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Pre-diabetes Diet - Why Do You Need a Pre-Diabetes Diet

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By Edited Oct 24, 2015 0 0

Hey, you could have diabetes unknowingly. An estimated 79 million Americans have pre-diabetes. If you choose to lead an inactive lifestyle combined with an unhealthy diet, you're a perfect candidate. The best way to counter lifestyle diseases is exercise and diet. So check it out. You might want to start with a pre-diabetes diet.


Before people develop Type 2 diabetes, they almost always have "pre-diabetes". It is a stage in which blood glucose levels are higher than normal but not yet high enough to be diagnosed as diabetes. Recent studies show that long-term damage to the body, especially the heart and circulatory system, may already be occurring during pre-diabetes, a condition where the body cells begin to show resistance to insulin. Glucose circulates in the blood instead of being used by the cells for energy. Blood sugar levels start rising alarmingly. Increased weight, unhealthy diet and a sedentary lifestyle can lead to pre-diabetes.


How do you know if you’re pre-diabetic person? What can you do to avoid diabetes whether for yourself or for a family member? Be updated. Be well-informed of the latest symptoms for detecting the nature of pre-diabetes and embrace the pre-diabetes diet. You may not be aware that you have this average condition. Your body may slowly become resistant to insulin. It can be brought on by an unhealthy lifestyle and obesity.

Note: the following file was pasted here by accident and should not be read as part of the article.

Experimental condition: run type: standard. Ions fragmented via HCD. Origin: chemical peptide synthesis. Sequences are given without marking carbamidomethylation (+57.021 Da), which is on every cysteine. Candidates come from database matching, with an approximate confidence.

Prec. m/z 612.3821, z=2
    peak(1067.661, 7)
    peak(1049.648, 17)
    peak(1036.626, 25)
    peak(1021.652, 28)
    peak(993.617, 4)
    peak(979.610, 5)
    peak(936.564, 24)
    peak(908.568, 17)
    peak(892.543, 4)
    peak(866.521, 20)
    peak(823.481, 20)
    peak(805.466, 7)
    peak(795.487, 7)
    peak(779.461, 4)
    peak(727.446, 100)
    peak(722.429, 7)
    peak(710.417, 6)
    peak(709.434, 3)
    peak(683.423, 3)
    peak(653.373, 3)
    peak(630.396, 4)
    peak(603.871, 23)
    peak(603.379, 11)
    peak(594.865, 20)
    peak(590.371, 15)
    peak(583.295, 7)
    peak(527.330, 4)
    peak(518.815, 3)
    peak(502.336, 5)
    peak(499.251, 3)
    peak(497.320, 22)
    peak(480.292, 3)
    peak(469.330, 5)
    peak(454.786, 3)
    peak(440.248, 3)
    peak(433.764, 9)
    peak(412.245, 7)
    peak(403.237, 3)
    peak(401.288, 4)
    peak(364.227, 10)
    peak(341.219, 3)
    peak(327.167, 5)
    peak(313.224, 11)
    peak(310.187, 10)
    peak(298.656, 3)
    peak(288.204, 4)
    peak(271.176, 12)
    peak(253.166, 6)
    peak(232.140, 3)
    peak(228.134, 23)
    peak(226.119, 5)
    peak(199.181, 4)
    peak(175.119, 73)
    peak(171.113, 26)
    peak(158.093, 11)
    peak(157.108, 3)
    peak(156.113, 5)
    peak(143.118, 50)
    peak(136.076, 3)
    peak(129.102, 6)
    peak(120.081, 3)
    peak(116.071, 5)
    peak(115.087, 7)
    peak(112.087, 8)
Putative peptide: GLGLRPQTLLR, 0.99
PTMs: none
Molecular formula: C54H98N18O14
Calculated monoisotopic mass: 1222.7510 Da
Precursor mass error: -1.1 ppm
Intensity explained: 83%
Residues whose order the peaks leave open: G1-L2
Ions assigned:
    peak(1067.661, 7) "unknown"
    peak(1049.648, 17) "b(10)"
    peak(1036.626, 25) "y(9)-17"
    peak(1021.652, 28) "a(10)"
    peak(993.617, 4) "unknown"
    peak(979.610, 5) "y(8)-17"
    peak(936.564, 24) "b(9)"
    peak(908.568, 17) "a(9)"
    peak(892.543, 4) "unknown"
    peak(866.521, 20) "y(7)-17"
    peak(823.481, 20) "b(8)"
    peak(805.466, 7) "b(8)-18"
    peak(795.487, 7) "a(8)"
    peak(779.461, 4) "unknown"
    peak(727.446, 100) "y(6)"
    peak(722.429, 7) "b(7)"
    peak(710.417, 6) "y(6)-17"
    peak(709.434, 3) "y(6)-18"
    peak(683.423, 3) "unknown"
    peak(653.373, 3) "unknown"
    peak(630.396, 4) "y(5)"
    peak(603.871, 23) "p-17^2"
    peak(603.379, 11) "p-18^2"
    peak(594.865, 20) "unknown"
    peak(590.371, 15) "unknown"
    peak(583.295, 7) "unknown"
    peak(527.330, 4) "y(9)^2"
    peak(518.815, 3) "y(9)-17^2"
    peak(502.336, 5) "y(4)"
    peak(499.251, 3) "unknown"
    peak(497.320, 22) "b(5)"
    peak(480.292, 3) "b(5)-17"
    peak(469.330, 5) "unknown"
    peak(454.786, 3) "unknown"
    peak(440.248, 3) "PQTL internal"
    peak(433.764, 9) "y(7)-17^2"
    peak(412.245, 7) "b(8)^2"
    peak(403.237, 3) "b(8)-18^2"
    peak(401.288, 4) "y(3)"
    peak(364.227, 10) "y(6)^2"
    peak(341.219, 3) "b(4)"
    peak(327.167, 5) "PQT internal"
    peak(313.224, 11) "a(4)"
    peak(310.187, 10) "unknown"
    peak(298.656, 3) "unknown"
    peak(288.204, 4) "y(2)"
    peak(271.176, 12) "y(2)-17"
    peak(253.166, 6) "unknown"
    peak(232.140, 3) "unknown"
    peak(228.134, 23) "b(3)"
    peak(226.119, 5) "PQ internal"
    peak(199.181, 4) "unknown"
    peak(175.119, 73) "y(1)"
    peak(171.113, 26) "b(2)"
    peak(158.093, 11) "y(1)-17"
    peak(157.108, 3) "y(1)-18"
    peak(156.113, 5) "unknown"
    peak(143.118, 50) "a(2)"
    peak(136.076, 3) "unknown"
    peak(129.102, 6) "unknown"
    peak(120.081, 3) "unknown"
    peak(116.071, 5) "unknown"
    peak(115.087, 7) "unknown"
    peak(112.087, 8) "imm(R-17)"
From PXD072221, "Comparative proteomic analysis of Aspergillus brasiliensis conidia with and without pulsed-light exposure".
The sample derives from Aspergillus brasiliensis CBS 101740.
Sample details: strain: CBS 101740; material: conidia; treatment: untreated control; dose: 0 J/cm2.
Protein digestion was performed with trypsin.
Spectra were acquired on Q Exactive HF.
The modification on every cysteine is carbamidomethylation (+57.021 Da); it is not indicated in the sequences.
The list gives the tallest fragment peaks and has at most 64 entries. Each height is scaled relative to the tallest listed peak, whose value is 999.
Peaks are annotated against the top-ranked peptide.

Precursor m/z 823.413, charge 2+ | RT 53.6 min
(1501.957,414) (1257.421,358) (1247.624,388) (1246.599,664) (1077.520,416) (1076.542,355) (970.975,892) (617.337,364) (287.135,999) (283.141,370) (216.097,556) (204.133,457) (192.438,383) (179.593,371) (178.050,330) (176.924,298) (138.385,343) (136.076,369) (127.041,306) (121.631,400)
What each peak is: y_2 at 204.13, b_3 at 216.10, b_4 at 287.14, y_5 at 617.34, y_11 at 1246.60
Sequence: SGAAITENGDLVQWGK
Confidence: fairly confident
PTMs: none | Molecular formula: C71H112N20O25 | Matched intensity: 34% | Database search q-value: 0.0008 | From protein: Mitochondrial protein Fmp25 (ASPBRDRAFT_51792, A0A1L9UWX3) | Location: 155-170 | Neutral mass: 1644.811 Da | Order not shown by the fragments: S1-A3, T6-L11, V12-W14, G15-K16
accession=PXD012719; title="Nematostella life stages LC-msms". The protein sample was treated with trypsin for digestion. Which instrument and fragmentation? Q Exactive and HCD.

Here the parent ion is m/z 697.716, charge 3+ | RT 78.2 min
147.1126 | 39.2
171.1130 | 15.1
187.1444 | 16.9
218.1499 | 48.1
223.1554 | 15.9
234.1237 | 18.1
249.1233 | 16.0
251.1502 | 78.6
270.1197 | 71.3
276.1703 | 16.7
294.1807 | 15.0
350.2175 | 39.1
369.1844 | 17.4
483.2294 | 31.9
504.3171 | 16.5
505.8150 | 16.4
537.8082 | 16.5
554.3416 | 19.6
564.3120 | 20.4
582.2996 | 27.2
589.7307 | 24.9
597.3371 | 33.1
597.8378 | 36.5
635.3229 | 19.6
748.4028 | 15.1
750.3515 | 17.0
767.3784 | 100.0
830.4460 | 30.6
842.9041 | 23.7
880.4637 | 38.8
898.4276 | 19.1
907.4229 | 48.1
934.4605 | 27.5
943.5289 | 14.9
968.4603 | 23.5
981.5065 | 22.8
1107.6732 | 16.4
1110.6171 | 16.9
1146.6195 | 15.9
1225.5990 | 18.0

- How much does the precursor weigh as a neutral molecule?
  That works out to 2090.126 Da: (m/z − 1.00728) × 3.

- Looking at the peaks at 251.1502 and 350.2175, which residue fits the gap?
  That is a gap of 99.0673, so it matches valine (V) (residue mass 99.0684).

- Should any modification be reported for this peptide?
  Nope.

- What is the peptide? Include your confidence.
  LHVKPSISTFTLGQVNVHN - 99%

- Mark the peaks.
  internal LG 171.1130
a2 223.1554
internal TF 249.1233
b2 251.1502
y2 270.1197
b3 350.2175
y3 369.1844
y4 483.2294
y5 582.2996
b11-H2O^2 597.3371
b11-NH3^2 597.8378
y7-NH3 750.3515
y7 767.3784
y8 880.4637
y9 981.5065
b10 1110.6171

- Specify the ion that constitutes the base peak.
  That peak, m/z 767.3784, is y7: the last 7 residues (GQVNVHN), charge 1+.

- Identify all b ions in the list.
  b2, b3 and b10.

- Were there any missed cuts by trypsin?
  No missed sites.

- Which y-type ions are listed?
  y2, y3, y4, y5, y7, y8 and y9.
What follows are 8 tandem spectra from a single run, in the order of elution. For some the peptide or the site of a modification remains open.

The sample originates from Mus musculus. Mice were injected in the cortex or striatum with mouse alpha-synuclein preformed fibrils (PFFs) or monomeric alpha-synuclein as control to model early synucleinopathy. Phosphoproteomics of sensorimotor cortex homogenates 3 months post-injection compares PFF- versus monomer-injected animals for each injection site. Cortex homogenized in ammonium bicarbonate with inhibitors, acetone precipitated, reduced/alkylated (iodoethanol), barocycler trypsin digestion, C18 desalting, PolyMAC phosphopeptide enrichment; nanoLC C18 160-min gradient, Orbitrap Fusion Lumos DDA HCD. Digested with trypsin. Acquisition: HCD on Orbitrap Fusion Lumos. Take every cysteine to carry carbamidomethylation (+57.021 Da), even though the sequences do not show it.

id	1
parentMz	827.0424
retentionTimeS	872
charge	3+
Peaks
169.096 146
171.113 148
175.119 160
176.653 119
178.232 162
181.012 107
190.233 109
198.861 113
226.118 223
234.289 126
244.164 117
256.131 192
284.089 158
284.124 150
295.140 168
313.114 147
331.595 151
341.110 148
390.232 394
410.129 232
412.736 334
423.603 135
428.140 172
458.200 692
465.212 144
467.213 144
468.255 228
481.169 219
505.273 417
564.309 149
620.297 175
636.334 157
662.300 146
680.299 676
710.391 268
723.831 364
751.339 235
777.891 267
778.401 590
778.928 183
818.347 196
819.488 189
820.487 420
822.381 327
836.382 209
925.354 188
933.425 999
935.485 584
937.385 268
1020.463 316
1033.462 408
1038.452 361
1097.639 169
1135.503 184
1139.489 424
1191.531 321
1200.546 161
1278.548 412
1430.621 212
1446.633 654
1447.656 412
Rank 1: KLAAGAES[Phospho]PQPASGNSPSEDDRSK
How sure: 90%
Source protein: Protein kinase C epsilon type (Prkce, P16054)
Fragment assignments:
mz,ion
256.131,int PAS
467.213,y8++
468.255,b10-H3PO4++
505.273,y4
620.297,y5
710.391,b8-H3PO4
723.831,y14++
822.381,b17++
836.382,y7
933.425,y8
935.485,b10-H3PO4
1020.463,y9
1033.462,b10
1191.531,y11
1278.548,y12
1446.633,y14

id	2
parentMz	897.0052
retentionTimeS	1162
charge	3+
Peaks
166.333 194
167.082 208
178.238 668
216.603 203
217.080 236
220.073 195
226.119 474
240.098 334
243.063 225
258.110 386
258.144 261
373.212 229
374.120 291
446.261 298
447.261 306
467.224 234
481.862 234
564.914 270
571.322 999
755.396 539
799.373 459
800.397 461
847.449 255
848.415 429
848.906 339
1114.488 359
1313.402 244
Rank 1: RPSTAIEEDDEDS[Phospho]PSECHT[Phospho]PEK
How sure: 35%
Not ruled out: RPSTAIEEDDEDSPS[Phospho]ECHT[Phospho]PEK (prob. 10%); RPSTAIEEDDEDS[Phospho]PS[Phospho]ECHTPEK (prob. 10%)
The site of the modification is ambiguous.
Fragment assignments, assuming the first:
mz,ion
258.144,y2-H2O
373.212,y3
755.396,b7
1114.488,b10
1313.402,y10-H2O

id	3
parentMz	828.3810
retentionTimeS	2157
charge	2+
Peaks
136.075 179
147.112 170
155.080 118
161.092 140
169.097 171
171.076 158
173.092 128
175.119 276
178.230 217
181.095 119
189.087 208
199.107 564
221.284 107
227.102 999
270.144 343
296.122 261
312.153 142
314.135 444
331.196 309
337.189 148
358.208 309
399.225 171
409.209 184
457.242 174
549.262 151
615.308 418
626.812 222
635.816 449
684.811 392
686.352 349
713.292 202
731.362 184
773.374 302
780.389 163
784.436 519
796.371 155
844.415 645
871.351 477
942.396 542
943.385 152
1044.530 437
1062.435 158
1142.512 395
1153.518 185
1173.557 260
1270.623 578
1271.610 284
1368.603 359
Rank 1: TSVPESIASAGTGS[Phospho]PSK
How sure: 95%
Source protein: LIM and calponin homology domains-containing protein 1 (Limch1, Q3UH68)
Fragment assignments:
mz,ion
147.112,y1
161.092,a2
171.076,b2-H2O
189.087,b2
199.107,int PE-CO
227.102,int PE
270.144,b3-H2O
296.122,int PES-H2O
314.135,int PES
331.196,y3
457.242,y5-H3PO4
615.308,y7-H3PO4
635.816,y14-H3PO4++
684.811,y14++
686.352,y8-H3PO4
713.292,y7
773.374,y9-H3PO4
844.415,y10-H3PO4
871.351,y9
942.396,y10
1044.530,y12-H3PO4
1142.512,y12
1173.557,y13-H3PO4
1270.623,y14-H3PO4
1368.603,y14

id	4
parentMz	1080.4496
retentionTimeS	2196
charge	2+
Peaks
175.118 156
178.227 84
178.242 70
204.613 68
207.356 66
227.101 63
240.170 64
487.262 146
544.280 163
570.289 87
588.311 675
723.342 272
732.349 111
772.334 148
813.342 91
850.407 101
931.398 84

There might not be any pre-diabetes symptoms.  At times, there can be skin darkening in specific areas which is not necessarily a symptom. If you have a mild condition you may be unaware of it. Know the risk factors. Know the risk factors that you can do something about. Exercise properly, lose weight dedicatedly, and eat healthy. This may actually undo this condition. You can also test your blood sugar for assurance.


The goal of pre-diabetes treatment is to bring the blood sugar level back to normal range. The hard work prepared to achieve the treatment objective surely aids in preventing the level of blood glucose from rising more and eventually leading to Type 2 diabetes. Competent doctors normally recommend healthy living habits and pre-diabetes diet to the person seeking treatment. 

There are three different tests a health provider can use to know whether a person has a  pre-diabetes or not. They are the A1C test, the fasting plasma glucose test (FPG) and the oral glucose tolerance test (OGTT). 

Your health provider may impose two simple daily activities to live by and these are:

Gestational Diabetes Meal Plan

  • Pursuing a healthy diet through eating wholesome foods that are low in fat and calories. A high fiber diet is great for pre-diabetic patients. Such pre-diabetes diet involves meals consisting of fruits, vegetables and whole grains. 
  • Going after an exercise program that works wonders towards bringing the blood glucose level to a normal limit. A pre-diabetes patient should aim for minimum half hour of daily physical activity. There is no need to follow a painstaking exercise program. Simple and moderate activities like walking, swimming and cycling will accomplish the needful. According to a recent research, a drop of 6-10% in body weight lessens the threat of developing type 2 diabetes to a great degree.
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